Walkers, bicyclists: Time eye contact with drivers well
By Robert Thomson,
Dear Dr. Gridlock:
In the May 3 Dr. Gridlock column, you and your writers missed a very important point. Stephen J. Verdier of Alexandria wrote that walkers and bikers should “make eye contact with drivers before stepping in front of them.”
Am I the only one who sees the absence of common sense in this statement? We were all taught never to step in front of a moving vehicle. If you can see the driver’s eyes well enough to make eye contact, it is too late. Stay on the sidewalk until the coast is clear! Turn signal or not, it doesn’t mean that drivers will actually stop. Pedestrians have to take responsibility for their safety.
— Mary Evans, Arlington
Verdier, who has plenty of experience cycling, walking and driving in the D.C. area, was responding to my question about how drivers anticipate the moves of other drivers when some seem to have forgotten the location of the turn signal.
He added the suggestion to walkers and bikers that they make eye contact with drivers. Many interactions between walkers, cyclists and drivers have the potential to be life-threatening, so Evans is right to urge caution.
But I’m confident that Verdier didn’t intend to have us step out in front of a speeding car and then try for eye contact with the driver. Under those circumstances, we might as well assume the crash position.
Traffic-safety experts try to get us through those many situations in urban life when the coast isn’t completely clear. The Montgomery County Department of Transportation’s safety program, for example, recommends that pedestrians “make eye contact with drivers so they see you. Never assume they do.”
But I thought a comment submitted by a pedestrian commuter during one of my online chats might address concerns raised by Evans:
“Making eye contact with a driver is always a good bet. This doesn’t mean stepping right out in front of them willy-nilly, of course, but when you are legally crossing at a lighted or signed crosswalk and the car is slowed or stopped, it helps make sure they see you. Humans are hard-wired to notice eyes. I’ve seen too many drivers blow through the lights on Lee Highway coming down the hill to Rosslyn to believe that drivers are paying attention all the time, so every little bit helps.”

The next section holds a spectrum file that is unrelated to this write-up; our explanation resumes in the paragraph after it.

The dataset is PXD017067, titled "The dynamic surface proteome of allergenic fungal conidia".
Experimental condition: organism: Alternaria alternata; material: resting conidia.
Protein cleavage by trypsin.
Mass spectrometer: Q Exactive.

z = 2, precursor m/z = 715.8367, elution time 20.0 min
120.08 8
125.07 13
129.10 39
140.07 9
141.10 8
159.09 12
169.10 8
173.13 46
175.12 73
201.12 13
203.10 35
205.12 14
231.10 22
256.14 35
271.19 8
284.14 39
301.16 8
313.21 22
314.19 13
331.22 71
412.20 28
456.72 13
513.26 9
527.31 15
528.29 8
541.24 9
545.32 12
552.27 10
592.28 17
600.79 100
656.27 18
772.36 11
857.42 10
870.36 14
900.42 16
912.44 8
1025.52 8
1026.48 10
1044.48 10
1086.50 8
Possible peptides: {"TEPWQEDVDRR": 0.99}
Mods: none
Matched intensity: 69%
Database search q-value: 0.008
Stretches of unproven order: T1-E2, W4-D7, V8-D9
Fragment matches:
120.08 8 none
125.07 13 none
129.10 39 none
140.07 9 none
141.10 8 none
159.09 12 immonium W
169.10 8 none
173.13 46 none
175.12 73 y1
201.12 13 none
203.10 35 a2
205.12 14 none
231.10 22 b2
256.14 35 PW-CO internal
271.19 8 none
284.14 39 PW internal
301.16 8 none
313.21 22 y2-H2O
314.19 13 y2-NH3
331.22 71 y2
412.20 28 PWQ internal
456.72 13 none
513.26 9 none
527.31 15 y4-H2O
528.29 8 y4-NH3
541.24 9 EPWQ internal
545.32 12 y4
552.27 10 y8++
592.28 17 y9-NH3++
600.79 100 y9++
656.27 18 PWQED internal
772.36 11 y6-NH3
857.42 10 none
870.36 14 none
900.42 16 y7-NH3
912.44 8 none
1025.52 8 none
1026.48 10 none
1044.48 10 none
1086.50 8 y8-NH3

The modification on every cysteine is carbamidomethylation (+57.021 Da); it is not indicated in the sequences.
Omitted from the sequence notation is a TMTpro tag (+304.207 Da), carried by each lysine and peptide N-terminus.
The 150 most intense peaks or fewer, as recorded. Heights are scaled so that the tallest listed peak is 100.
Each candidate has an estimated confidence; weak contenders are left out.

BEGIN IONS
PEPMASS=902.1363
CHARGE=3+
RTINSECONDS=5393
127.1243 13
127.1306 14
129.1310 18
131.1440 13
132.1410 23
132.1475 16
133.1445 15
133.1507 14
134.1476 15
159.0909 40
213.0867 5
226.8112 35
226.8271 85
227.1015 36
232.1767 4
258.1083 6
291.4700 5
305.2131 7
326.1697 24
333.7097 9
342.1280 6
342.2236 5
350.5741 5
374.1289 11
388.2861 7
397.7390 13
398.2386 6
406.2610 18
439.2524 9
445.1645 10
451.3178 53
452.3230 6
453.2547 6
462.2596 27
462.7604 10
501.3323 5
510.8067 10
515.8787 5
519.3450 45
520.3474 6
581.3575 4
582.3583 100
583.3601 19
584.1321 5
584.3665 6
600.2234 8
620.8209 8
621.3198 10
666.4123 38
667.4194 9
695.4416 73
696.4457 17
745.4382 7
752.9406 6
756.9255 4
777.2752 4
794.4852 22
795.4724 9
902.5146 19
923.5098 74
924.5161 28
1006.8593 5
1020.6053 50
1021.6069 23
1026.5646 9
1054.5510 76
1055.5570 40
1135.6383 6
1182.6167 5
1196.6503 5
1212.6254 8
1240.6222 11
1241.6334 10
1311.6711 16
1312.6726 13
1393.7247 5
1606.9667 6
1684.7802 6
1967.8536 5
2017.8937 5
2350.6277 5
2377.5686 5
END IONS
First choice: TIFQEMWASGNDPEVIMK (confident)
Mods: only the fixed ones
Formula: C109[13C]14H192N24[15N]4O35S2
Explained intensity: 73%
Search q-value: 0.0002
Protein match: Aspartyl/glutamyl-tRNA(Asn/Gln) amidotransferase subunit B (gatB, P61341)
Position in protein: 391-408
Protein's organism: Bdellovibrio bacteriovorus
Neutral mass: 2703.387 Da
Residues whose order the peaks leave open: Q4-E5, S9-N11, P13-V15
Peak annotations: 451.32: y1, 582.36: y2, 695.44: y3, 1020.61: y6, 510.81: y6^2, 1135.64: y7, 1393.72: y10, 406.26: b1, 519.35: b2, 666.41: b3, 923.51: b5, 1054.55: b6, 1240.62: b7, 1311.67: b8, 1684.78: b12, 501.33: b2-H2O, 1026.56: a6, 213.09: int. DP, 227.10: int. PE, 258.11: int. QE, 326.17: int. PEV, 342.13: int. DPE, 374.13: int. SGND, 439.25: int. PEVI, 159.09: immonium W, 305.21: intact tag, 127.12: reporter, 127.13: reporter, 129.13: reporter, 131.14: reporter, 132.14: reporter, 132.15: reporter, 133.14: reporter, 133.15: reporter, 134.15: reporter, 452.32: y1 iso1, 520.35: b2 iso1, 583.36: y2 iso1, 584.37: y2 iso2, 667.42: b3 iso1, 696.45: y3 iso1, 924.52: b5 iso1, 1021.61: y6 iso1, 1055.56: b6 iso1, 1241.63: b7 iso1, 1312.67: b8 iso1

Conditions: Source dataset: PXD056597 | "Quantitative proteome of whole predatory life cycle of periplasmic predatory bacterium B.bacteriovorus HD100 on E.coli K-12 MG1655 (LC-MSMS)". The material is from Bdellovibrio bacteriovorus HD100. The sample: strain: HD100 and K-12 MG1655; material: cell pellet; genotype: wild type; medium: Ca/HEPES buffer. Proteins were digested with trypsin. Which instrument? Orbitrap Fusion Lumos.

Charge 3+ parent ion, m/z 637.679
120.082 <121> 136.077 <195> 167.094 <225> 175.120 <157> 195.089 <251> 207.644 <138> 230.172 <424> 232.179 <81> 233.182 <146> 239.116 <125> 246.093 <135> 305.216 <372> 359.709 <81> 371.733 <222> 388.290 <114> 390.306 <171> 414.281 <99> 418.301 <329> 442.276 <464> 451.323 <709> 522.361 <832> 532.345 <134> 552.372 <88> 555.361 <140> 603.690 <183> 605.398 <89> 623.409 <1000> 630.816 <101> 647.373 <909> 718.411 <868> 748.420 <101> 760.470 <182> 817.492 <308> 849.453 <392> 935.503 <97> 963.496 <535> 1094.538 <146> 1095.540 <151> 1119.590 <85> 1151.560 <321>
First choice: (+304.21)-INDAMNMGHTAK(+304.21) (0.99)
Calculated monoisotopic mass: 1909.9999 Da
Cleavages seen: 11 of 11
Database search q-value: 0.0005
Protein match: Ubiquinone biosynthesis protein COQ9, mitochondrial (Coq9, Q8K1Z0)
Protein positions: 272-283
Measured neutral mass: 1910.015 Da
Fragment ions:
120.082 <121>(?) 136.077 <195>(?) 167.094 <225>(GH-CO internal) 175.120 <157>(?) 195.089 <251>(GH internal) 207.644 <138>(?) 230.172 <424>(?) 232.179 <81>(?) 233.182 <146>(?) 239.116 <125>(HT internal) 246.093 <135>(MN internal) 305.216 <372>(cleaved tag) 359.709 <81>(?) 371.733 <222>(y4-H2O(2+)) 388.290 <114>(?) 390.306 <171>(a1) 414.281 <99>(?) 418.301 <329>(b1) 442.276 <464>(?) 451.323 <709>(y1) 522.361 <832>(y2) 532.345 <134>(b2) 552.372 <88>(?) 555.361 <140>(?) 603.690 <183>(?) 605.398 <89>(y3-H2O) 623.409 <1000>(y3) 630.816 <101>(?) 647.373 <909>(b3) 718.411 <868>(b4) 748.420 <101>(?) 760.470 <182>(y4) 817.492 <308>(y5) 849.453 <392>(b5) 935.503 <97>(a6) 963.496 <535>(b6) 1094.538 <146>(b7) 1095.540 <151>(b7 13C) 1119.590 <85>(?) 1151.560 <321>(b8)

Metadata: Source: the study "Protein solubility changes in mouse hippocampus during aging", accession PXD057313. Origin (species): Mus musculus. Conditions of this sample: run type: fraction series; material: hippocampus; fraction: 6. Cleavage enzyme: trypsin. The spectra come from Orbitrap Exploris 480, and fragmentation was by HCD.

Getting a jump
Dear Dr. Gridlock:
I enjoyed the article [Commuter page, May 13] about what cyclists should do in various situations. However, you didn’t touch on one issue that my husband and I disagree with each other about: When stopped at a red light on a dual-lane roadway, with two or three cars and a cyclist in a row waiting for the light to change, we have occasionally witnessed the cyclist, after looking to see that no cars are coming from the opposite direction, proceed through the intersection against the light.
This infuriates my rather anti-bicycle husband, but my son who lives in California and is a major bicycle rider and advocate says that this is frequently the safest thing for all concerned, as long as the cyclist is cautious.
This seems very reasonable to me. The only possible drawback being the ire of drivers who become furious when they see a cyclist “not paying attention to the rules!” I would like to know what you think about this particular issue.
— Peggy Luthringer, the District
That behavior isn’t legal in the D.C. area, though some cyclists think it should be. I’d like to minimize the times when any individual traveler gets to decide which safety rules to obey, whether it’s about driving the speed limit or going through a red light. We could add this to the topics for my next online chat at noon Monday, at live.washingtonpost.com/gridlock-0521.html.
Dr. Gridlock also appears Thursday in Local Living. Comments and questions are welcome and may be used in a column, along with the writer’s name and home community. Write Dr. Gridlock at The Washington Post, 1150 15th St. NW, Washington, D.C. 20071 or e-mail firstname.lastname@example.org.